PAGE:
Bug 5435 - ypbind started before pcmcia
ypbind started before pcmcia
Product: Red Hat Linux
Classification: Retired
Component: ypbind (Show other bugs)
All Linux
medium Severity medium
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Assigned To: Cristian Gafton
: 4229 (view as bug list)
Depends On:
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Reported: 1999-09-29 11:19 EDT by gerald
Modified: 2008-05-01 11:37 EDT (History)
1 user (show)

See Also:
Fixed In Version:
Doc Type: Bug Fix
Doc Text:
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Clone Of:
Last Closed: 2000-02-03 21:35:56 EST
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RHEL 7.3 requirements from Atomic Host:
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Description gerald 1999-09-29 11:19:10 EDT
ypbind is started before pcmcia. Hence network (eth) is
not available and communication with the server will fail
at bootup.
Comment 1 David Lawrence 1999-09-29 13:10:59 EDT
This should still work because ypbind will keep trying to bind to a
NIS server even after failing the first time. Does it never connect at
Comment 2 m.reid 1999-09-29 16:52:59 EDT
Though the standard setup still worked on my laptop, it is very
annoying to have [Failed] messages when the network attempts to start,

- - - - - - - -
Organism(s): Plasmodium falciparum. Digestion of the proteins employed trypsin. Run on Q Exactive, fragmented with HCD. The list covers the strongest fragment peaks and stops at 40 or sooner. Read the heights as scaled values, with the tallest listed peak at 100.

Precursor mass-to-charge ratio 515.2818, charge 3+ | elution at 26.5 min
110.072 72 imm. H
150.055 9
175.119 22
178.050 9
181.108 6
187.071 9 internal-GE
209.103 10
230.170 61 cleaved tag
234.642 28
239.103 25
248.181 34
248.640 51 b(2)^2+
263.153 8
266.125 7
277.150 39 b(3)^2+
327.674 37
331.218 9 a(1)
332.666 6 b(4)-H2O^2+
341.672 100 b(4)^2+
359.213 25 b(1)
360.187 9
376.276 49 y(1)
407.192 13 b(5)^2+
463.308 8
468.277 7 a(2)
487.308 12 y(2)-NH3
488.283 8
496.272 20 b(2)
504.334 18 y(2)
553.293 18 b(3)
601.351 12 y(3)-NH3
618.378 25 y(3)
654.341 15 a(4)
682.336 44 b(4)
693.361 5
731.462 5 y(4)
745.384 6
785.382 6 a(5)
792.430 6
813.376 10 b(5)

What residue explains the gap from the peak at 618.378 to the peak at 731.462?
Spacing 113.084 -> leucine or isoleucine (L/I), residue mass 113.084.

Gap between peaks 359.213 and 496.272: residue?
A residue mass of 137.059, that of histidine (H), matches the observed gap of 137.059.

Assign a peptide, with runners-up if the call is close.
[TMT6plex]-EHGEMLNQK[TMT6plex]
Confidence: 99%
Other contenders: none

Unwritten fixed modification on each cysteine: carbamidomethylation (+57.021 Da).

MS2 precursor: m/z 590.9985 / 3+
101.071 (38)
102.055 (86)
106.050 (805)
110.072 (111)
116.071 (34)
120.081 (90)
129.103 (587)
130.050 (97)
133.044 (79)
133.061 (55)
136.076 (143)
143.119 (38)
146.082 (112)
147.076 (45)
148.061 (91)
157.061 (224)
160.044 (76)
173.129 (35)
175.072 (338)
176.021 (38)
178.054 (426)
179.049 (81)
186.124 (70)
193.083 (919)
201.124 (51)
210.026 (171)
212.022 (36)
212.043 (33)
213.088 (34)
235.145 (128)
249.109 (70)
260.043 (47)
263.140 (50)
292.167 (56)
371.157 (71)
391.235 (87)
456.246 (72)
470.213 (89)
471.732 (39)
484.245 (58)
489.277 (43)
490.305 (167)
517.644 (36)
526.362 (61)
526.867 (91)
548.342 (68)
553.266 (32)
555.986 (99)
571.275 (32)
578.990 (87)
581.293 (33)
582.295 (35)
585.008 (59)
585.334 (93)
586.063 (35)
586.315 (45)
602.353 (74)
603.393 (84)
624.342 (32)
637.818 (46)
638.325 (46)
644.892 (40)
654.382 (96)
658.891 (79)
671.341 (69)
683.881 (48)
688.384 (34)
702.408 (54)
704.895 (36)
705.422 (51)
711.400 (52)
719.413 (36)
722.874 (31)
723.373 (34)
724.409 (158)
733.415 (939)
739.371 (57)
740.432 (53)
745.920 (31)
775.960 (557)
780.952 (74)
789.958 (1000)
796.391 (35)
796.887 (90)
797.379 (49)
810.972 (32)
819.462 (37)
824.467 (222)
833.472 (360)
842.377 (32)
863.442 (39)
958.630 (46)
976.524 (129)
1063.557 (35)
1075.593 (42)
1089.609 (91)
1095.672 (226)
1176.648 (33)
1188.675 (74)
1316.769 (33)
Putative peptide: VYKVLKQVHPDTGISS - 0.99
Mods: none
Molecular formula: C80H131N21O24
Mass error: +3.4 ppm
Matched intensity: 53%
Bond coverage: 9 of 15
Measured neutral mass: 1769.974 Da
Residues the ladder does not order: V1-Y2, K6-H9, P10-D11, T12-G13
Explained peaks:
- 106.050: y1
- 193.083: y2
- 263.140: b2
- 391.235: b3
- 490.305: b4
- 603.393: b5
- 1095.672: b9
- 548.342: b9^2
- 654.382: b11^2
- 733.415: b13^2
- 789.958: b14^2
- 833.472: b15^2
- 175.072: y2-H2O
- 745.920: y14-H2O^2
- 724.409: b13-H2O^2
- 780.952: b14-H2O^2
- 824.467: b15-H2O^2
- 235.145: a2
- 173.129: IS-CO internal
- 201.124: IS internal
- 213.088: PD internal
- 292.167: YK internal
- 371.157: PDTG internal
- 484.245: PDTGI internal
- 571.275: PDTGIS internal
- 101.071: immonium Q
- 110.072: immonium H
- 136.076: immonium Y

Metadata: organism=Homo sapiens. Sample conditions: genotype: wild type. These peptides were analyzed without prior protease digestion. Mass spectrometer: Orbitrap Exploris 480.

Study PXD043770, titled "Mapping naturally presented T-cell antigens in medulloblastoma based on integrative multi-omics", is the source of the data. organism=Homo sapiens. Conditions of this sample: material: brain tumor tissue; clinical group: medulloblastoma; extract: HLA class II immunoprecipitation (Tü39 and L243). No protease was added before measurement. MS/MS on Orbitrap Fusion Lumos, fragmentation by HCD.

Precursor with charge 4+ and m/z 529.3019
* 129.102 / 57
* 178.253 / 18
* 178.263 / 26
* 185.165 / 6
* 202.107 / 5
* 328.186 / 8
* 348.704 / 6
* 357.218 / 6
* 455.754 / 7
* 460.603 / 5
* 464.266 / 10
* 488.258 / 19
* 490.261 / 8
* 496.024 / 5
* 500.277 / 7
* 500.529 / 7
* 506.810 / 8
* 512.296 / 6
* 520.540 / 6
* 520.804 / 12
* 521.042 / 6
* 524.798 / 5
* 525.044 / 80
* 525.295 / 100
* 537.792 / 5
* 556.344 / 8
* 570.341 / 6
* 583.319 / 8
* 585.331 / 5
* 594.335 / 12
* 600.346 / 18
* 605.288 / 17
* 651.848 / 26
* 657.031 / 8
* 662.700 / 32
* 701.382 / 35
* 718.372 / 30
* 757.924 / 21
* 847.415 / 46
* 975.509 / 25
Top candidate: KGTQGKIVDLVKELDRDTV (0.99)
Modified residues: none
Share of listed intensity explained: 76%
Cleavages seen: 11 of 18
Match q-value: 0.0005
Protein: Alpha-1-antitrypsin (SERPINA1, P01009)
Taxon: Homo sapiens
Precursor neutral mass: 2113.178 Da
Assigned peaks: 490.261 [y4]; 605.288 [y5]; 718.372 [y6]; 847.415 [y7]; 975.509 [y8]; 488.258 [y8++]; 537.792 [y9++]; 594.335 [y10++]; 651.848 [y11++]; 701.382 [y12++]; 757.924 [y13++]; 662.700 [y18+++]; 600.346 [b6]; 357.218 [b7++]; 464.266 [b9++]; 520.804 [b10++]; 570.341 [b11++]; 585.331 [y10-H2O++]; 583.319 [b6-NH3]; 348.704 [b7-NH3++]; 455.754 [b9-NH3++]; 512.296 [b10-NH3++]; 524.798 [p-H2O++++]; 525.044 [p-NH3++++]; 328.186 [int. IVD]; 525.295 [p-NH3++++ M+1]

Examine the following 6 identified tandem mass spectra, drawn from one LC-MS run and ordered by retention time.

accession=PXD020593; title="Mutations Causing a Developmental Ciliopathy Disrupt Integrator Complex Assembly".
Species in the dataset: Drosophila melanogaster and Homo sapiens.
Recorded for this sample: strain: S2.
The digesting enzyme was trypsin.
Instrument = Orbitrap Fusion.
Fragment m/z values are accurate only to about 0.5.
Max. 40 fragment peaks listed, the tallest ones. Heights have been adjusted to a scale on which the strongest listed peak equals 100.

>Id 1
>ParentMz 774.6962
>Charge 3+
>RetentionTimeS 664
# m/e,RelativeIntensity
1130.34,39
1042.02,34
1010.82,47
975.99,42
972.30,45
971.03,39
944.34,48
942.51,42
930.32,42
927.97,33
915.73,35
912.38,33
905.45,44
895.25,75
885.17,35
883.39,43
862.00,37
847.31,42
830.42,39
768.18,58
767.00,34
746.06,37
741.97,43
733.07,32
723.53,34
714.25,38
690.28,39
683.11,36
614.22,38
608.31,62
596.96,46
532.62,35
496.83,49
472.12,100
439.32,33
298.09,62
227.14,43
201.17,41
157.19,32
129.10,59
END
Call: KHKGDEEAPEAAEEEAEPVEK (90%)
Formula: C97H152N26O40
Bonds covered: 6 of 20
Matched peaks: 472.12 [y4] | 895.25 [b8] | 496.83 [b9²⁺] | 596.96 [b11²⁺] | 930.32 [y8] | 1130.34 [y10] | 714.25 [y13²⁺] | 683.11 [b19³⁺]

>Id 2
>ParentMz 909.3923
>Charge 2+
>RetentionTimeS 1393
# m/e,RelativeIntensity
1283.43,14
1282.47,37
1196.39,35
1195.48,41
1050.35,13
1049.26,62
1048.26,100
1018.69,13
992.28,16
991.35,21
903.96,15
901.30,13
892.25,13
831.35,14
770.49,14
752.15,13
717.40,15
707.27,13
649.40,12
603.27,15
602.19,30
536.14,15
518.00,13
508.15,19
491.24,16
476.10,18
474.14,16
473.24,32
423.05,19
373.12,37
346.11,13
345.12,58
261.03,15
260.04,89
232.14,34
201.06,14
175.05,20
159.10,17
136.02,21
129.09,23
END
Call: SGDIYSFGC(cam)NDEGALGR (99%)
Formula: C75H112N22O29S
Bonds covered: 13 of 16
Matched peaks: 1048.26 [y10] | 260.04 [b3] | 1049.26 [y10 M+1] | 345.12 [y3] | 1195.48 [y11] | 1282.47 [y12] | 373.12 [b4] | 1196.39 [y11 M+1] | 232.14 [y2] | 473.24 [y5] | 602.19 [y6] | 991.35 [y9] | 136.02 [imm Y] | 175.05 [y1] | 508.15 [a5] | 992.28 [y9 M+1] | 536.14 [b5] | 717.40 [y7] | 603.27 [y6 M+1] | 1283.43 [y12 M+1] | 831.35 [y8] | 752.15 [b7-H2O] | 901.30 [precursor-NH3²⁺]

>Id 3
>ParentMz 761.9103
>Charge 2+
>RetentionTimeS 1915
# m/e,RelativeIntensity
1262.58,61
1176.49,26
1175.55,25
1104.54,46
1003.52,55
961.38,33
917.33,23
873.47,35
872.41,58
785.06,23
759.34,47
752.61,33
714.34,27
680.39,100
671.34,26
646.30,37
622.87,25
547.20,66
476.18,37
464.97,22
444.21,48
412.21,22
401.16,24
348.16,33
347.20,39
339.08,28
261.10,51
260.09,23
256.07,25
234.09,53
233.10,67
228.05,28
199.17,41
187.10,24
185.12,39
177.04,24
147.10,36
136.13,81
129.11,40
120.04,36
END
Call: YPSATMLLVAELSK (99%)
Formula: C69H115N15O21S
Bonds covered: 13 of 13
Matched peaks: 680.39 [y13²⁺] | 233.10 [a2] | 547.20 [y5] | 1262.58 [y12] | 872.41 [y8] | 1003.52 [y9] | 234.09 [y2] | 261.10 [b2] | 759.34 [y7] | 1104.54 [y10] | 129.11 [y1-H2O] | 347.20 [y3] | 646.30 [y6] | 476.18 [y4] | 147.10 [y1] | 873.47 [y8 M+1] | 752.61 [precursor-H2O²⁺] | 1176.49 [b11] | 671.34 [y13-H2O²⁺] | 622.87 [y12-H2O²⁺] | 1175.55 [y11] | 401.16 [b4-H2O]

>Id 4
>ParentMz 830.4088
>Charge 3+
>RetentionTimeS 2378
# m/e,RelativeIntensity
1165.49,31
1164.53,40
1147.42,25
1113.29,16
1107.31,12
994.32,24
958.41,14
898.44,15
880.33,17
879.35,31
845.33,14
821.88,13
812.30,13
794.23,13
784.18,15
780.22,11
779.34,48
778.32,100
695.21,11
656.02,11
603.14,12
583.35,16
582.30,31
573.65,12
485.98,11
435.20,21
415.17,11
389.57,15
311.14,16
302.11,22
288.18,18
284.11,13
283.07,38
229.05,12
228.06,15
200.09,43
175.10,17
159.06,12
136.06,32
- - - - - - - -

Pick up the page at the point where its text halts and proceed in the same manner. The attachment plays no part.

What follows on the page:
and changing the pcmcia link to occur before the network gives better
diagnotic messages about what the ethernet/modem card is, etc, etc, so
I hope that this will be fixed.
Comment 3 Bill Nottingham 1999-10-26 16:51:59 EDT
*** Bug 4229 has been marked as a duplicate of this bug. ***

Ypbind won't bind before a few minutes after startup with
pcmcia starting at /etc/rc.d/init.d/S45pcmcia.  This is
because there is no way to bind if a pcmcia network card is
the only interface and ypbind is starting at S13.  In
keeping with convention, the kill for pcmcia is listed as
S96pcmcia.  As most kill/start combinations add to 100, the
S45pcmcia links in /etc/rc.d/rc3.d rc4.d and rc5.d should
all be changed to S04pcmcia.  When ypbind runs it
will bind immediatly, allowing for logins from NIS passwd
Comment 4 David Hinds 2000-01-10 15:57:59 EST
In general, you really should not rely on the order of execution of startup
scripts to ensure that a PCMCIA device is ready when some other startup event
happens.  Aside from the issue that a PCMCIA device may simply not be present at
boot time, running the PCMCIA startup script causes devices to be configured in
the background, and a card may or may not be ready when the next init script
gets control.  Some PCMCIA cards take a fair amount of time to be fully
initialized (the power-up sequence can take several seconds, transceiver
autonegotiation can take several seconds, etc).  Shuffling the order of the boot
scripts may appear to be a good fix in certain specific cases, but it really is
not a general solution.
Comment 5 Cristian Gafton 2000-02-03 21:35:59 EST
with pcmcia we can not make sure that ypbind starts after the networking has
been initalized. Because of the way pcmcia works, the ethernet initialization is
done in background and there is not much one can do to find out when the network
is up and running.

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